The largest factor driving this is the continued uncertainty brought by the pandemic. Also driving interest, according to lawyers and financial advisers, are some events that millennials have not experienced before, such as the sharp rise of inflation. This general unease is prompting the millennials to write their wills and healthcare proxies to remain in control.
Avi Kestenbaum, a partner at Meltzer, Lippe, Goldstein & Breitstone LLP, said that millennial clients are concerned about the different coronavirus variants, especially those who have young children. He saw an uptick of services during the delta wave, and could see another push in the coming weeks if omicron sparks new wave of infections. "Millennials are saying, 'let me plan now as I'm not going to live forever,'" he said.
The need to create a will and other documents are normally far from the minds of younger people, but more and more have been writing their wills since the start of the pandemic.
Around 35 percent of 18- to 34-year-olds were motivated by COVID-19 to engage in the estate-planning process, compared with 23 percent of 35- to 54-year-olds and 15 percent of 55 years and older. While older clients generally keep their lawyers busy, some have stayed out of offices due to continued health concerns. (Related: Millennials are being devastated by chronic health conditions and no one knows why.)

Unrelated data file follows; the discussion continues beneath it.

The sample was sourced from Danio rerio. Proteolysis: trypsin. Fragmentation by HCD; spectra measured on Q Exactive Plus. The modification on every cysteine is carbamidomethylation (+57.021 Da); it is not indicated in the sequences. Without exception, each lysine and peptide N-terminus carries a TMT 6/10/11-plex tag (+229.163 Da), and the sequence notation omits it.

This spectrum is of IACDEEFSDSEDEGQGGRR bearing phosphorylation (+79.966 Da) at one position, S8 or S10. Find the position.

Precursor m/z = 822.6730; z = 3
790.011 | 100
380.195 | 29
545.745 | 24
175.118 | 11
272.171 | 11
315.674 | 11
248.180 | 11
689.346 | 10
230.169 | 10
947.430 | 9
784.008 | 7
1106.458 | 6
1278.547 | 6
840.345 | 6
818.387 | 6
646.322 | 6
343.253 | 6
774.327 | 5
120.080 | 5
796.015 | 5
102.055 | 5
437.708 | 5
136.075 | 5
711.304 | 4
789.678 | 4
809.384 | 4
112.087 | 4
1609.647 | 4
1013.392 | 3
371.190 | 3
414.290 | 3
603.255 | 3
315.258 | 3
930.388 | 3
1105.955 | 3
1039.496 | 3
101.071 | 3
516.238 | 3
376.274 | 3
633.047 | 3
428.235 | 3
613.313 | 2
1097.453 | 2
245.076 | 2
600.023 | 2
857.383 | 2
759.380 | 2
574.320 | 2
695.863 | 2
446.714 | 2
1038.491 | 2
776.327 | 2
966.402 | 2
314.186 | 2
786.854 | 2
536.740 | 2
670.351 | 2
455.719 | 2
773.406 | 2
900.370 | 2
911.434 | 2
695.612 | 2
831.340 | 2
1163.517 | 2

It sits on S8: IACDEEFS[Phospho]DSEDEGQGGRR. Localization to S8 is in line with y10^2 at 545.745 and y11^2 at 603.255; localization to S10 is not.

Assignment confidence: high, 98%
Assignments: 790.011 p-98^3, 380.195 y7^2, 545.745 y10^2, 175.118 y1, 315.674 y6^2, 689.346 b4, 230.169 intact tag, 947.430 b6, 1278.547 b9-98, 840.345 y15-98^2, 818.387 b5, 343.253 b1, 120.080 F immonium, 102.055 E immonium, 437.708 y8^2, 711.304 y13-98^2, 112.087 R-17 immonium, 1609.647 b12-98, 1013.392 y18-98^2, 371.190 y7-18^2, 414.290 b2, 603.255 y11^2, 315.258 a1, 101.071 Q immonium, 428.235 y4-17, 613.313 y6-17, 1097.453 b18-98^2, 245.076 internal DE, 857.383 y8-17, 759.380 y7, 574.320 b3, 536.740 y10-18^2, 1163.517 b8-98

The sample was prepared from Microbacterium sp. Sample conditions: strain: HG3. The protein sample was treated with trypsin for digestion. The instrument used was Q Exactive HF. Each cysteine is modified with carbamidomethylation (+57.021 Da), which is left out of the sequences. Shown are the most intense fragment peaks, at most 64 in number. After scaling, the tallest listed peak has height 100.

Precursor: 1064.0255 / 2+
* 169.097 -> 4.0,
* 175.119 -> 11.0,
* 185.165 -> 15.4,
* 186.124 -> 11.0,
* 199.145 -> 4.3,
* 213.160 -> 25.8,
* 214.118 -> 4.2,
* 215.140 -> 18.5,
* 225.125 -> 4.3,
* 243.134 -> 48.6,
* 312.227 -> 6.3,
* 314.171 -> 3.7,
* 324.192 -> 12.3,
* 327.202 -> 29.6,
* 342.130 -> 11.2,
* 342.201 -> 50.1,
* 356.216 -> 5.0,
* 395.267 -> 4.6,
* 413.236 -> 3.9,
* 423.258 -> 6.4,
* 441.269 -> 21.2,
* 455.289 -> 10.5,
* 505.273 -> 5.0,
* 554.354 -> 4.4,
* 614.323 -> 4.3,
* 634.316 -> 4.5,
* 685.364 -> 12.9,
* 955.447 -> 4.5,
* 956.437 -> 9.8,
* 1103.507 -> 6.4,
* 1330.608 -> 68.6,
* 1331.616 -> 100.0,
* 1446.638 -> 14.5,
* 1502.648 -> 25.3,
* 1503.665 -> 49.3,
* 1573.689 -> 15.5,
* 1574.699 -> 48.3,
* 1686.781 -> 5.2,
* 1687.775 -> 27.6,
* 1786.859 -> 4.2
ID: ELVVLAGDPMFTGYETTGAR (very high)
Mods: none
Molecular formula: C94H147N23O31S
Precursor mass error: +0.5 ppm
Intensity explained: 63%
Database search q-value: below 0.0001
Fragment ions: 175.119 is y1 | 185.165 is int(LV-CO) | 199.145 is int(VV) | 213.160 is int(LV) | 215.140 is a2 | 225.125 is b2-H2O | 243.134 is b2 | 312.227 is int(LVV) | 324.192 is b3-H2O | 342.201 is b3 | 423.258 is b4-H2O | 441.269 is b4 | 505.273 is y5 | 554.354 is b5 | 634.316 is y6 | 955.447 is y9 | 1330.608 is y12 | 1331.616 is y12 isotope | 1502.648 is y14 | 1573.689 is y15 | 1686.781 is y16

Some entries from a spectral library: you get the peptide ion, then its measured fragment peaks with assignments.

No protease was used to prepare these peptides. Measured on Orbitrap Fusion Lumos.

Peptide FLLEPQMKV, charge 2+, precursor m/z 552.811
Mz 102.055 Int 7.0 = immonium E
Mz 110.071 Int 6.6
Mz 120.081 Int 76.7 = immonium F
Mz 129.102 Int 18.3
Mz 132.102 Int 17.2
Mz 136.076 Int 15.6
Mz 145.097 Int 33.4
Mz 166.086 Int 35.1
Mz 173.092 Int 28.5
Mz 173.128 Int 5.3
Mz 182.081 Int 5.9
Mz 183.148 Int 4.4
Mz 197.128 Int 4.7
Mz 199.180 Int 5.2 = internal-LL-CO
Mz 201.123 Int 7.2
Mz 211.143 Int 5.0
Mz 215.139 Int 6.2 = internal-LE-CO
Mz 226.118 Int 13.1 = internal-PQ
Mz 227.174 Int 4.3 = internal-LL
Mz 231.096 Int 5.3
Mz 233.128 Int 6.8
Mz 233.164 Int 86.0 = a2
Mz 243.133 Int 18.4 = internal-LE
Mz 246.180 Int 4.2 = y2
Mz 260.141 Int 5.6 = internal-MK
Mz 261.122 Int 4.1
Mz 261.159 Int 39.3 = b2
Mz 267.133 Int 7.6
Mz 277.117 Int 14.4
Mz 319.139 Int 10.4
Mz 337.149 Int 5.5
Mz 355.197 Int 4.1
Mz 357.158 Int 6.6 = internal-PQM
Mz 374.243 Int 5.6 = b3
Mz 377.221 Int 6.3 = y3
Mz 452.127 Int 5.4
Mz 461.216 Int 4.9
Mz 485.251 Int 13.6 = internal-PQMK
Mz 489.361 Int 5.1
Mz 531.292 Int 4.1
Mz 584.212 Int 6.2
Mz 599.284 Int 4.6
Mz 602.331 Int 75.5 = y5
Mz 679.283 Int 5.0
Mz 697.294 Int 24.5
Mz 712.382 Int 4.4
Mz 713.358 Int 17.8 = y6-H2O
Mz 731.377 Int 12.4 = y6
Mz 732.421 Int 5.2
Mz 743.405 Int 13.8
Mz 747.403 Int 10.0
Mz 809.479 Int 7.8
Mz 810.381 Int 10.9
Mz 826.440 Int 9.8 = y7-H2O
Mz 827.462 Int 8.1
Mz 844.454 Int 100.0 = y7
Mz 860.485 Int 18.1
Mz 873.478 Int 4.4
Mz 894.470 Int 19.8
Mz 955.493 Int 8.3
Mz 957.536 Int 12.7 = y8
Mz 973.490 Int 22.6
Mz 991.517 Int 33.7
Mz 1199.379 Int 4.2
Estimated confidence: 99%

Under half of Americans already have wills, with people 65 and older most likely to have one. The overall percentage of Americans who report having a will has been relatively stable since 1990.
Writing a will can be labor-intensive and costly, so many tend to put it off. However, millennials today feel vulnerable without one and want to make sure that end-of-life wishes will be followed in case they die of COVID.
Costs of writing the last will vary widely. While online options are cheaper than hiring a lawyer – it can be as low as $89 – there are different factors to consider such as the size of the estate and the complexity of the family situation. There is also the nature of assets and jurisdictions in which they are being prepared.
Kestenbaum said that a simple will may cost around $1,500, but it could cost significantly more if it is complicated. Dying without a will, however, will let the state statutes determine how assets are distributed under the supervision of a court. The process will be slower and more costly as well.
Patrick Hicks, head of legal at Trust & Will, said: "The pandemic has led many to look for estate planning services that are accessible without going into office buildings or public spaces. For each of these, COVID has accelerated trends that were already in place. We expect to see these trends continue even after the impact of COVID-19 becomes less acute."
Not having a will can also be catastrophic in some situations.
Judith Flynn, board member of the National Academy of Elder Law Attorneys, noted that if beneficiaries with special needs inherit funds outright rather than in a supplemental needs trust, they could lose their government benefits that may be essential to their quality of life.
Financial adviser and lawyer Jeff Fishman said that millennials usually call when someone in the public eye dies, especially if it is a young person with an air of invincibility.
For instance, when Los Angeles pitcher Tyler Skaggs died of a fentanyl overdose in 2019, several millennials contacted Fishman to look for a referral to an attorney who can write their will. "The question we then often hear is: 'What if this happens to me?'" he said.
Read more news related to the coronavirus pandemic at Pandemic.news.